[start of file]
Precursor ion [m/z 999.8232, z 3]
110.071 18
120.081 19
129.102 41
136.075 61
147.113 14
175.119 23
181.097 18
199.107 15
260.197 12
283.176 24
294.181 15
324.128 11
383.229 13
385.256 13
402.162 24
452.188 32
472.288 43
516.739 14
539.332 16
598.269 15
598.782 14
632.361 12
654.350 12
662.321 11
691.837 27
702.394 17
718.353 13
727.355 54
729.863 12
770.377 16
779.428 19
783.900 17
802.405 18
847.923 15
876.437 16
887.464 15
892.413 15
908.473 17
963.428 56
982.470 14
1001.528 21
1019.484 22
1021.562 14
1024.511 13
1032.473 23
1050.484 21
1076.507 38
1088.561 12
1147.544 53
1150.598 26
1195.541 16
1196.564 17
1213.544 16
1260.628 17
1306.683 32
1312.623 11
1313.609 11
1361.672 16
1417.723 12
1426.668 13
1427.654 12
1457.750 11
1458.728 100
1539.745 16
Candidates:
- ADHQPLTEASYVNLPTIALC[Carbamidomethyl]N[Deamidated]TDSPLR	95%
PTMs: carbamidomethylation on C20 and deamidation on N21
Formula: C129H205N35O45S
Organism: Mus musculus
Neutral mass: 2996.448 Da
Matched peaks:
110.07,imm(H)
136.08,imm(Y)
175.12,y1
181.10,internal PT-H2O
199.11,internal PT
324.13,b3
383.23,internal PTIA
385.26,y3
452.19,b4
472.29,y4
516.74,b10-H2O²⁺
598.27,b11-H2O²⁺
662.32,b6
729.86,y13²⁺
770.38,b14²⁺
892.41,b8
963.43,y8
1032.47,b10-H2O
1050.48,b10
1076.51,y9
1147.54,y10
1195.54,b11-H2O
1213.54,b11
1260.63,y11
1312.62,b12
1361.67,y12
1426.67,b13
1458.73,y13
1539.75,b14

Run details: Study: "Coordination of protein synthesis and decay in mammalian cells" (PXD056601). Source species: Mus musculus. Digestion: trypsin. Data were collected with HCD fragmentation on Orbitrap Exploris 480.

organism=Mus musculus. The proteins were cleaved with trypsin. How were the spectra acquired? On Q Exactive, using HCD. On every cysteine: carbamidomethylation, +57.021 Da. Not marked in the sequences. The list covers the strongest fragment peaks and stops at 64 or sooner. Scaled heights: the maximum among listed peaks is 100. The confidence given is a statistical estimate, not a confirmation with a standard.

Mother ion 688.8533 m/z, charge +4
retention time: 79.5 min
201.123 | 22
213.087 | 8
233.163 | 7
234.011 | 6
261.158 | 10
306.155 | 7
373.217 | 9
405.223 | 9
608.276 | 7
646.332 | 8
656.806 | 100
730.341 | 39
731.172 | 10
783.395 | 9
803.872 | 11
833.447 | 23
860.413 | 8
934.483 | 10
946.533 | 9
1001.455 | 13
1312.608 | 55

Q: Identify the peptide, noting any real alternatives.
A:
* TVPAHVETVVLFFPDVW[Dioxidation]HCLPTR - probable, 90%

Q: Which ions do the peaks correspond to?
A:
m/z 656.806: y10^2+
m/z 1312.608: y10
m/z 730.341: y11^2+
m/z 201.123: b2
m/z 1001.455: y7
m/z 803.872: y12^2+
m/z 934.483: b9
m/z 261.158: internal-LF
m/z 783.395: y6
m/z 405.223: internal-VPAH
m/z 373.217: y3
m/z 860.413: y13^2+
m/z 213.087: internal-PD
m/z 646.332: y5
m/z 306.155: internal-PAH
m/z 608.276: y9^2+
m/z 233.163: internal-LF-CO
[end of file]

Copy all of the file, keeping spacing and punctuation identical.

Precursor ion [m/z 999.8232, z 3]
110.071 18
120.081 19
129.102 41
136.075 61
147.113 14
175.119 23
181.097 18
199.107 15
260.197 12
283.176 24
294.181 15
324.128 11
383.229 13
385.256 13
402.162 24
452.188 32
472.288 43
516.739 14
539.332 16
598.269 15
598.782 14
632.361 12
654.350 12
662.321 11
691.837 27
702.394 17
718.353 13
727.355 54
729.863 12
770.377 16
779.428 19
783.900 17
802.405 18
847.923 15
876.437 16
887.464 15
892.413 15
908.473 17
963.428 56
982.470 14
1001.528 21
1019.484 22
1021.562 14
1024.511 13
1032.473 23
1050.484 21
1076.507 38
1088.561 12
1147.544 53
1150.598 26
1195.541 16
1196.564 17
1213.544 16
1260.628 17
1306.683 32
1312.623 11
1313.609 11
1361.672 16
1417.723 12
1426.668 13
1427.654 12
1457.750 11
1458.728 100
1539.745 16
Candidates:
- ADHQPLTEASYVNLPTIALC[Carbamidomethyl]N[Deamidated]TDSPLR	95%
PTMs: carbamidomethylation on C20 and deamidation on N21
Formula: C129H205N35O45S
Organism: Mus musculus
Neutral mass: 2996.448 Da
Matched peaks:
110.07,imm(H)
136.08,imm(Y)
175.12,y1
181.10,internal PT-H2O
199.11,internal PT
324.13,b3
383.23,internal PTIA
385.26,y3
452.19,b4
472.29,y4
516.74,b10-H2O²⁺
598.27,b11-H2O²⁺
662.32,b6
729.86,y13²⁺
770.38,b14²⁺
892.41,b8
963.43,y8
1032.47,b10-H2O
1050.48,b10
1076.51,y9
1147.54,y10
1195.54,b11-H2O
1213.54,b11
1260.63,y11
1312.62,b12
1361.67,y12
1426.67,b13
1458.73,y13
1539.75,b14

Run details: Study: "Coordination of protein synthesis and decay in mammalian cells" (PXD056601). Source species: Mus musculus. Digestion: trypsin. Data were collected with HCD fragmentation on Orbitrap Exploris 480.

organism=Mus musculus. The proteins were cleaved with trypsin. How were the spectra acquired? On Q Exactive, using HCD. On every cysteine: carbamidomethylation, +57.021 Da. Not marked in the sequences. The list covers the strongest fragment peaks and stops at 64 or sooner. Scaled heights: the maximum among listed peaks is 100. The confidence given is a statistical estimate, not a confirmation with a standard.

Mother ion 688.8533 m/z, charge +4
retention time: 79.5 min
201.123 | 22
213.087 | 8
233.163 | 7
234.011 | 6
261.158 | 10
306.155 | 7
373.217 | 9
405.223 | 9
608.276 | 7
646.332 | 8
656.806 | 100
730.341 | 39
731.172 | 10
783.395 | 9
803.872 | 11
833.447 | 23
860.413 | 8
934.483 | 10
946.533 | 9
1001.455 | 13
1312.608 | 55

Q: Identify the peptide, noting any real alternatives.
A:
* TVPAHVETVVLFFPDVW[Dioxidation]HCLPTR - probable, 90%

Q: Which ions do the peaks correspond to?
A:
m/z 656.806: y10^2+
m/z 1312.608: y10
m/z 730.341: y11^2+
m/z 201.123: b2
m/z 1001.455: y7
m/z 803.872: y12^2+
m/z 934.483: b9
m/z 261.158: internal-LF
m/z 783.395: y6
m/z 405.223: internal-VPAH
m/z 373.217: y3
m/z 860.413: y13^2+
m/z 213.087: internal-PD
m/z 646.332: y5
m/z 306.155: internal-PAH
m/z 608.276: y9^2+
m/z 233.163: internal-LF-CO